Charges for traditional index-tracking funds have steadily decreased over the past four years and are in some cases lower than for ETFs, says a research house.
Fitz Partners says that since 2016, equity ETFs have seen a 27% fall in their ongoing charges figures (OCFs), whilst charges applied to ‘clean’ share classes of index-tracking mutual funds (share classes with no trailer commissions to financial advisers) have dropped by 19%.
On average, equity ETFs have remained more expensive than comparable index-tracking equity mutual funds with clean share classes.
Hugues Gillibert, Fitz Partners chief executive, said: “In our industry, when we describe fee reduction, it is often assumed that active fund products are those under most pressure, but our latest fee data show that index-trackers have also been following the same trend.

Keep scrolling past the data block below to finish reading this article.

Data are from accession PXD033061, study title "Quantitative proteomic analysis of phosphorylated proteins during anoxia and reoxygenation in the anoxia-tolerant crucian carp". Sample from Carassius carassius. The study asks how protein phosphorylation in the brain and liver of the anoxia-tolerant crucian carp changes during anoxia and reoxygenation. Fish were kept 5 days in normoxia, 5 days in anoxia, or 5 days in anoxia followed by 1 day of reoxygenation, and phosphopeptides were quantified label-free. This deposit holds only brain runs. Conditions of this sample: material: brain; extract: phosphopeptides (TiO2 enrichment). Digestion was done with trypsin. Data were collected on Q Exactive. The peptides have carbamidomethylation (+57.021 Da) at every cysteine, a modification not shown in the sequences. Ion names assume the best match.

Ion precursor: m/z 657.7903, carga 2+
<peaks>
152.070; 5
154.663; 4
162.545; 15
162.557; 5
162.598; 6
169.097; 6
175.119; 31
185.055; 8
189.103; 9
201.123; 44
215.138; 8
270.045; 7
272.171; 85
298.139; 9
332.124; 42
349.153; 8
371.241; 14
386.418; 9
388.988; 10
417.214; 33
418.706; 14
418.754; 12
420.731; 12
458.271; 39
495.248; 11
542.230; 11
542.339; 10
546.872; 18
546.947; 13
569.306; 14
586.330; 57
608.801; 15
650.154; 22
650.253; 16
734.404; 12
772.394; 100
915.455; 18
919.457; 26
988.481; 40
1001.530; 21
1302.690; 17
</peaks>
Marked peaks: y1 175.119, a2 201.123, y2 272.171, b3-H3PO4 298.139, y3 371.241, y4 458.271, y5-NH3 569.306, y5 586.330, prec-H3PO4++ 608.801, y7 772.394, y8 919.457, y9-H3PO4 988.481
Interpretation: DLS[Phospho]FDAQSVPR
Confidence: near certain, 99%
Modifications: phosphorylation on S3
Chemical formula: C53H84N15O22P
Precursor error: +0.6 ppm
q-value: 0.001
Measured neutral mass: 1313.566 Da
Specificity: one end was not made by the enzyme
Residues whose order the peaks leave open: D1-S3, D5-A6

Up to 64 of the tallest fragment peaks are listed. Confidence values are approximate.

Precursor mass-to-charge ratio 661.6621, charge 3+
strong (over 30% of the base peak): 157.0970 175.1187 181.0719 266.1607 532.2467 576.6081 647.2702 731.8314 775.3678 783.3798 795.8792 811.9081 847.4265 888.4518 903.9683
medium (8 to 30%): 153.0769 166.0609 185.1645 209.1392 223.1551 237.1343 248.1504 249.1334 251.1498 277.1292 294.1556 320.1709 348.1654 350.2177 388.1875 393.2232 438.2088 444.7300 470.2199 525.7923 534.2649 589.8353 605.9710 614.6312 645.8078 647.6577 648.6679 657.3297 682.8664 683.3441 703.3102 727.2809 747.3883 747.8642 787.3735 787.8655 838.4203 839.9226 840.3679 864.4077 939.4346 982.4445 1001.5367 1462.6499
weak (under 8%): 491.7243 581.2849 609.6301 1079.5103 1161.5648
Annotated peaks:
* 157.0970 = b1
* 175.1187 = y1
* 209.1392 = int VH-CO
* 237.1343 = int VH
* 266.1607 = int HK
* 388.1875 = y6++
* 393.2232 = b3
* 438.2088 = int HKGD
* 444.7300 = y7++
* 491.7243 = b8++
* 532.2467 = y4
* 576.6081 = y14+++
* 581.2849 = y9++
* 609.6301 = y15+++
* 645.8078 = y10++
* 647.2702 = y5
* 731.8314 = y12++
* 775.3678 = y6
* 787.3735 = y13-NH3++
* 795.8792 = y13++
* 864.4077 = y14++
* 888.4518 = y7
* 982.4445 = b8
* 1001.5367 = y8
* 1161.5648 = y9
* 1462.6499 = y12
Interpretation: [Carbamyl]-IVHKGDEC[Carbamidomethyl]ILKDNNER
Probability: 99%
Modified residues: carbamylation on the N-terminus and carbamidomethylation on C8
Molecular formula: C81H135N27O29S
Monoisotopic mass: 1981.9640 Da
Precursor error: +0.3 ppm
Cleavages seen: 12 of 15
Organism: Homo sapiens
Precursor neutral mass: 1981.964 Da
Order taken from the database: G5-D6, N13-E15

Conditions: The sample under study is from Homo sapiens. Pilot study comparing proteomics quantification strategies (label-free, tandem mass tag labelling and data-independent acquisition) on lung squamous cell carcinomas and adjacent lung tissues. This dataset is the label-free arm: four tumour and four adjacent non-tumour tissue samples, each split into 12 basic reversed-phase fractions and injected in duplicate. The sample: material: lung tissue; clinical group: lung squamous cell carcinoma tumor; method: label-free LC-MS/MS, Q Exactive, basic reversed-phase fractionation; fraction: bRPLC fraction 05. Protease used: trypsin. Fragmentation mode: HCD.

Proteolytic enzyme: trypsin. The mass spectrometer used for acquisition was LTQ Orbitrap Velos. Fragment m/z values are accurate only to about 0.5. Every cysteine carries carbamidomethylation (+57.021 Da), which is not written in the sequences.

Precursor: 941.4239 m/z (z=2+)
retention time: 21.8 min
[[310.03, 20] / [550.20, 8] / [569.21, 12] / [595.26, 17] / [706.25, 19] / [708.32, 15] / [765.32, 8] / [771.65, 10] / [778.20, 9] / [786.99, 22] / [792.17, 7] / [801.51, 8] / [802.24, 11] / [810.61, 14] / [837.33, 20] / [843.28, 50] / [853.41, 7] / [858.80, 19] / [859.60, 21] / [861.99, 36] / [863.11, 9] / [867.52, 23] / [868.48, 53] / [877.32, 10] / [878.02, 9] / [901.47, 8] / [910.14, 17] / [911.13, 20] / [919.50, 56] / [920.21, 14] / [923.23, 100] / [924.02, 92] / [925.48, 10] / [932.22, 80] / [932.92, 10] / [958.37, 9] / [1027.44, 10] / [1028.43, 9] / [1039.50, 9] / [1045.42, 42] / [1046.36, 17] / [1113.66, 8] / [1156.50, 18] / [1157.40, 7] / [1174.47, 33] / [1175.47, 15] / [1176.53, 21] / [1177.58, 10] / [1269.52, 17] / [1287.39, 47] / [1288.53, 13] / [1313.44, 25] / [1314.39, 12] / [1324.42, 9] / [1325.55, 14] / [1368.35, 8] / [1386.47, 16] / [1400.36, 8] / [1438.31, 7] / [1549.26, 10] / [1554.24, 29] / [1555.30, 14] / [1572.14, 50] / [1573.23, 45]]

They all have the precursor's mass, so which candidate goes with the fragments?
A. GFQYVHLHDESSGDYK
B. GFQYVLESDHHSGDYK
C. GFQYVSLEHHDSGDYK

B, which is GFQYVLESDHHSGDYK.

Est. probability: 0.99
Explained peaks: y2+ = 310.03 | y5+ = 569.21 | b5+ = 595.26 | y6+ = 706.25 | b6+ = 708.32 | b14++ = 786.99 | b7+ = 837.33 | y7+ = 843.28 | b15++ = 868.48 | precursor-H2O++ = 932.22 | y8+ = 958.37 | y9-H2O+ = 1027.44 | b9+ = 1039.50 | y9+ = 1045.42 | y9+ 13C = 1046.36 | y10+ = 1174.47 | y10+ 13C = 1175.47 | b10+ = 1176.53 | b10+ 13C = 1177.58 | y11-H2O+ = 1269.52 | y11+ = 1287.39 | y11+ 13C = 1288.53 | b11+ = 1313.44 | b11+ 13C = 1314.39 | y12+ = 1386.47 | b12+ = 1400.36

“More interestingly, this drop in fees has occurred independent to whether the passive strategies are offered through ETFs or mutual funds’ clean classes.”
Comparing emerging market ETFs with the clean share class offering of index-tracker mutual funds, ETF products were found on average to be nearly 40% more expensive. For global equity products, ETFs were 30% more expensive, the research shows.
Gillibert added: “ETFs are often considered as a cheaper option to active funds but our research shows that when it comes to comparing passive ETFs against passive mutual funds then the picture becomes more varied.”
Enhanced trackers or “complex” ETF strategies were excluded from the research.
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